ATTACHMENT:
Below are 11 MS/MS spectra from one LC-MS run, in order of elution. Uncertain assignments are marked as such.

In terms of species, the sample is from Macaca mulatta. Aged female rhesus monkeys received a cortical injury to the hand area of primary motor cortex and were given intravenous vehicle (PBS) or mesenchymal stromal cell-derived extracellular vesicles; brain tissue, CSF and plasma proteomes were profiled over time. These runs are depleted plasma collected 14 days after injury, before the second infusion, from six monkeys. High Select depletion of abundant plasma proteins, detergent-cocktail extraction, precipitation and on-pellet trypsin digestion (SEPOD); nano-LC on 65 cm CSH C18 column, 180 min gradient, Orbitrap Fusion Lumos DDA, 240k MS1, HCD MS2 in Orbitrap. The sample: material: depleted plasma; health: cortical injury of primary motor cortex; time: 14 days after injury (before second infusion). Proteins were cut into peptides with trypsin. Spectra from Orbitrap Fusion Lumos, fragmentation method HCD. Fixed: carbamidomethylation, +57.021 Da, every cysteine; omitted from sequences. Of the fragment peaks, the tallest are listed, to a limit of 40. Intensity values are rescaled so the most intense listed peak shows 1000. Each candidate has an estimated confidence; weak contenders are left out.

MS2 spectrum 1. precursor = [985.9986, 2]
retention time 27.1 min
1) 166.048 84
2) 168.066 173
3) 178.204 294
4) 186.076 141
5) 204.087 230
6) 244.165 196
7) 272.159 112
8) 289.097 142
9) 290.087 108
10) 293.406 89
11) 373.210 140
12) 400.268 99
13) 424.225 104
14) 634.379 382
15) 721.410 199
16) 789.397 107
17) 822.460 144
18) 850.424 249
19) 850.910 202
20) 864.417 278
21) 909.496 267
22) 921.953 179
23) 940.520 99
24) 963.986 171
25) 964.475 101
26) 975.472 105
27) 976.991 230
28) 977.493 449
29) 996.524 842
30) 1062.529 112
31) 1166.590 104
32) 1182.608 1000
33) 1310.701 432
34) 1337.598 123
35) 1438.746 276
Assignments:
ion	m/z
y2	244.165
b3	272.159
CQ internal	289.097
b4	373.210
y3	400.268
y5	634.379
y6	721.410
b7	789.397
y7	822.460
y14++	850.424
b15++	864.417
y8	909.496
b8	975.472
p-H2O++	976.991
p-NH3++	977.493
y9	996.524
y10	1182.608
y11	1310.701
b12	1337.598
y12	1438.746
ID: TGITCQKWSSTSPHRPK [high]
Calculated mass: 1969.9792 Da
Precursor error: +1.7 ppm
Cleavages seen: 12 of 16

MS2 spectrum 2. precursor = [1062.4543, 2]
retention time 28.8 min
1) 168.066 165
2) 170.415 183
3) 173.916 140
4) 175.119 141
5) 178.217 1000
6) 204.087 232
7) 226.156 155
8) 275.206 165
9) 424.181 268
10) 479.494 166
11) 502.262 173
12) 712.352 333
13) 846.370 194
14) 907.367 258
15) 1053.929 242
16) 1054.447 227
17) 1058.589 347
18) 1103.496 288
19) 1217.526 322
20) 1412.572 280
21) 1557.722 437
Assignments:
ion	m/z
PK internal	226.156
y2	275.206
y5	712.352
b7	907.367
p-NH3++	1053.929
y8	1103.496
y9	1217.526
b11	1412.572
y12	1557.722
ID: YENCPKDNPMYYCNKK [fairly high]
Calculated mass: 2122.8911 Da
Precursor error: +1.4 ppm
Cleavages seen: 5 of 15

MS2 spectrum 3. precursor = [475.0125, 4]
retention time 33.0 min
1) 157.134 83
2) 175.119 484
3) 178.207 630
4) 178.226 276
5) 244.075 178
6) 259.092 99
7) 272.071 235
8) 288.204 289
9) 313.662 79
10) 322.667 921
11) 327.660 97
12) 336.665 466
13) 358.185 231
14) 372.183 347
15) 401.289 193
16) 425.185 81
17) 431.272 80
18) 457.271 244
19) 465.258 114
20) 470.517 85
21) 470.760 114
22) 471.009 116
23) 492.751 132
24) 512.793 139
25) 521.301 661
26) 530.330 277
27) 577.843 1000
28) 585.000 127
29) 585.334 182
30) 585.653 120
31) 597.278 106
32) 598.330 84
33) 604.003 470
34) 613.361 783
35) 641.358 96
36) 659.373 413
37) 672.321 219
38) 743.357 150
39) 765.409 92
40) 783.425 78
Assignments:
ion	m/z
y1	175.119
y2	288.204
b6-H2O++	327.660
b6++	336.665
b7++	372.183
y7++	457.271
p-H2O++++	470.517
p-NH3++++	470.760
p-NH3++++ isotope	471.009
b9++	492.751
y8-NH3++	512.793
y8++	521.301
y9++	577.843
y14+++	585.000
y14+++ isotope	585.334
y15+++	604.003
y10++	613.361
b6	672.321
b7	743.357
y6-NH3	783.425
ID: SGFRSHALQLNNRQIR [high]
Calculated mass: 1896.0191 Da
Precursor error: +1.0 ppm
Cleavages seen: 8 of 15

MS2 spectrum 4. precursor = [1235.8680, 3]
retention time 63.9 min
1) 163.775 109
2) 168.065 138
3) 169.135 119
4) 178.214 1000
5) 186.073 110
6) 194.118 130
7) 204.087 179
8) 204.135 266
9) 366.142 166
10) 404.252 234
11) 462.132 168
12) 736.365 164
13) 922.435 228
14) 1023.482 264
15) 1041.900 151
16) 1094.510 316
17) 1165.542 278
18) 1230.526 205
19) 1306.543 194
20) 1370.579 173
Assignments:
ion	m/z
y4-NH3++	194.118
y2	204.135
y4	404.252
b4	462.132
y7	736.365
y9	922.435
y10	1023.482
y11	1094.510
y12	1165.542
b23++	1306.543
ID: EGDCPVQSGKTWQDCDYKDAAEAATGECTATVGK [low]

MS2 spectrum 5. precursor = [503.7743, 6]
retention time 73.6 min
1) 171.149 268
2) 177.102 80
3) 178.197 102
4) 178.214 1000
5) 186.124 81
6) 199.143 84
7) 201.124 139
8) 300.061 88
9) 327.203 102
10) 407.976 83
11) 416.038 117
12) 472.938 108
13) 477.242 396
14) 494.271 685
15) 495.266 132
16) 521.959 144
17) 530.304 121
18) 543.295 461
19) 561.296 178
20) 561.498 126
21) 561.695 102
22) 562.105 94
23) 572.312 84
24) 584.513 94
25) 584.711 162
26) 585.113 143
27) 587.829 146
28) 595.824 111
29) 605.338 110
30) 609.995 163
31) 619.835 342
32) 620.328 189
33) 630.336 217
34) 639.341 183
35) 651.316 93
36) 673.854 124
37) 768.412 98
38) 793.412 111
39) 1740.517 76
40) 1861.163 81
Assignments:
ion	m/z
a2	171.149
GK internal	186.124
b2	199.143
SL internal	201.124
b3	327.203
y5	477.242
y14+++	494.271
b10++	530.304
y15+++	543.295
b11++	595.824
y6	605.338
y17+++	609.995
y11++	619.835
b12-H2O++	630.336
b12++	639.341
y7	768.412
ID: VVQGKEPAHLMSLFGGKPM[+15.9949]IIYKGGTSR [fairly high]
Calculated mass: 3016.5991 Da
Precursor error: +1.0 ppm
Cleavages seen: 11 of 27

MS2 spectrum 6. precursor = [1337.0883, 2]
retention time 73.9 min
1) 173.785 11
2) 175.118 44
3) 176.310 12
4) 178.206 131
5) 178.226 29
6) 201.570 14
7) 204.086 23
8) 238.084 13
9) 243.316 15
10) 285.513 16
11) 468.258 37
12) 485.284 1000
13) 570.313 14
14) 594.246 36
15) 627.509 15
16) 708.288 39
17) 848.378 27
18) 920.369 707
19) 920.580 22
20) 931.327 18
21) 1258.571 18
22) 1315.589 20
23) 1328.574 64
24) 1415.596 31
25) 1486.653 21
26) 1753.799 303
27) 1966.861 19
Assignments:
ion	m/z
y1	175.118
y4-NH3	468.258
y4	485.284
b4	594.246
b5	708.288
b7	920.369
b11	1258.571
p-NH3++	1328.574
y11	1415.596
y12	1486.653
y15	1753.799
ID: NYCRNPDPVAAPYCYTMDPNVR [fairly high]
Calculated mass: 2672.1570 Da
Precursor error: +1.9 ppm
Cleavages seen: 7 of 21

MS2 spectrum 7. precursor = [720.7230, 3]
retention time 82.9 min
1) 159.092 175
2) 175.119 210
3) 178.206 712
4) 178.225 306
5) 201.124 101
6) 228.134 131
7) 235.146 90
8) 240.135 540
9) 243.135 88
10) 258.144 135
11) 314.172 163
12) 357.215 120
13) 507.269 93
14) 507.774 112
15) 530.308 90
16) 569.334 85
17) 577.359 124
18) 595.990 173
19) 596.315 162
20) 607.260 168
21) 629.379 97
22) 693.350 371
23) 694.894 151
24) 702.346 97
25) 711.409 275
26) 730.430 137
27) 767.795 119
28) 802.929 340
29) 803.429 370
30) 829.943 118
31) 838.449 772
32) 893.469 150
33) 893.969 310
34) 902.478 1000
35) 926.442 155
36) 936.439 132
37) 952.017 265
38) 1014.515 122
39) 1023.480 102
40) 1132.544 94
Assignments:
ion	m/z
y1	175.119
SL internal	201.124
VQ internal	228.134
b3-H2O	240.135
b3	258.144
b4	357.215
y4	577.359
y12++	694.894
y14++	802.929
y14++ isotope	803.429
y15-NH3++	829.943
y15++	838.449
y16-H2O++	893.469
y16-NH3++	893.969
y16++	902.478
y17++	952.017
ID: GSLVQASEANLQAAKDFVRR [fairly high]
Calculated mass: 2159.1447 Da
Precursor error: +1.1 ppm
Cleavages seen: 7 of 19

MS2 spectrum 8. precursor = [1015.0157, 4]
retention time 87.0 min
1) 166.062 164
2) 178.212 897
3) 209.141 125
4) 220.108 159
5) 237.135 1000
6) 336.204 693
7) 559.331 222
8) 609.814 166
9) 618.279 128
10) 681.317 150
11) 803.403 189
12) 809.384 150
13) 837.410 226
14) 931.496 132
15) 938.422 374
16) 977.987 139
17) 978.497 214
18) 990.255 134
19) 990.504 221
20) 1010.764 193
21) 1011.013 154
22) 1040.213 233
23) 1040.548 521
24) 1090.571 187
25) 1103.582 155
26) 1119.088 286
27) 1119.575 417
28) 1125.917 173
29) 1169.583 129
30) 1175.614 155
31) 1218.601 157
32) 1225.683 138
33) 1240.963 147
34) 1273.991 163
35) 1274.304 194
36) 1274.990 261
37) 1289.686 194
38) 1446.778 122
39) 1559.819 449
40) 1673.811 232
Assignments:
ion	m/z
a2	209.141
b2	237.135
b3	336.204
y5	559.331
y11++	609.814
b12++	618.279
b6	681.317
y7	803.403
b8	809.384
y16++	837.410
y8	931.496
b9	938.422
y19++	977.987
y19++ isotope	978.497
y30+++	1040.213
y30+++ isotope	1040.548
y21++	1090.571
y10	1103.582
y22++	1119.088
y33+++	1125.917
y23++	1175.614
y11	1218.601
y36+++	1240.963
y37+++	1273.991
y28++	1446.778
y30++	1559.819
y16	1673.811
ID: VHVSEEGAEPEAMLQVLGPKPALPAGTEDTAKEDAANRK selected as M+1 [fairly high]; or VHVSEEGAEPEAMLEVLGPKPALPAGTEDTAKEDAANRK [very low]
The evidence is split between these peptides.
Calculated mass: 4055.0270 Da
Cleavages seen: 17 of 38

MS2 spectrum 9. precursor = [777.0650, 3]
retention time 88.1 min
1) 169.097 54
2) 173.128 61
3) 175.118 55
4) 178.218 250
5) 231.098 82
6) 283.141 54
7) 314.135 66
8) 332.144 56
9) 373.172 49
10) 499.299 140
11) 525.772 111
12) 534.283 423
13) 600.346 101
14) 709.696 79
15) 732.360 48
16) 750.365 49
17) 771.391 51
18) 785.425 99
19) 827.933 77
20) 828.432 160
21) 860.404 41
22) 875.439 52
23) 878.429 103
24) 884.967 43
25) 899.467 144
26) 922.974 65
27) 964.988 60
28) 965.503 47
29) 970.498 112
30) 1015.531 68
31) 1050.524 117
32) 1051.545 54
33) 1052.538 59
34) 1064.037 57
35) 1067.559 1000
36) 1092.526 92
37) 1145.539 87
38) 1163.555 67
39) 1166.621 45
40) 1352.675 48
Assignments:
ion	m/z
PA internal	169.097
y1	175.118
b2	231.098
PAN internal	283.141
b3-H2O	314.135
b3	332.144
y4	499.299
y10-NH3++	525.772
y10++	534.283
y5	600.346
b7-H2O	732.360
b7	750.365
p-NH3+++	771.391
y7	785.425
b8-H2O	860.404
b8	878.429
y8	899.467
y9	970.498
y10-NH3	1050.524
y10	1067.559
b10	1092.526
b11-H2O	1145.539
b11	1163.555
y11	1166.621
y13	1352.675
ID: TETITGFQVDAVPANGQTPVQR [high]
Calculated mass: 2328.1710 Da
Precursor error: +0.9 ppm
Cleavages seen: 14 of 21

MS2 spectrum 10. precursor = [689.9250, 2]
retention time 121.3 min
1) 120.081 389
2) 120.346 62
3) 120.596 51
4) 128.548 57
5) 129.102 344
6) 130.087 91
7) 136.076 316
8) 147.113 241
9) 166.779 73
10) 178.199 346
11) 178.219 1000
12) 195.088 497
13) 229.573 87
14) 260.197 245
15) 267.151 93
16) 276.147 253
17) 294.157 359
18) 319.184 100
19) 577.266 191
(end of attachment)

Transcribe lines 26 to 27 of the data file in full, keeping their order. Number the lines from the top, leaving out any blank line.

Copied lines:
22) 921.953 179
23) 940.520 99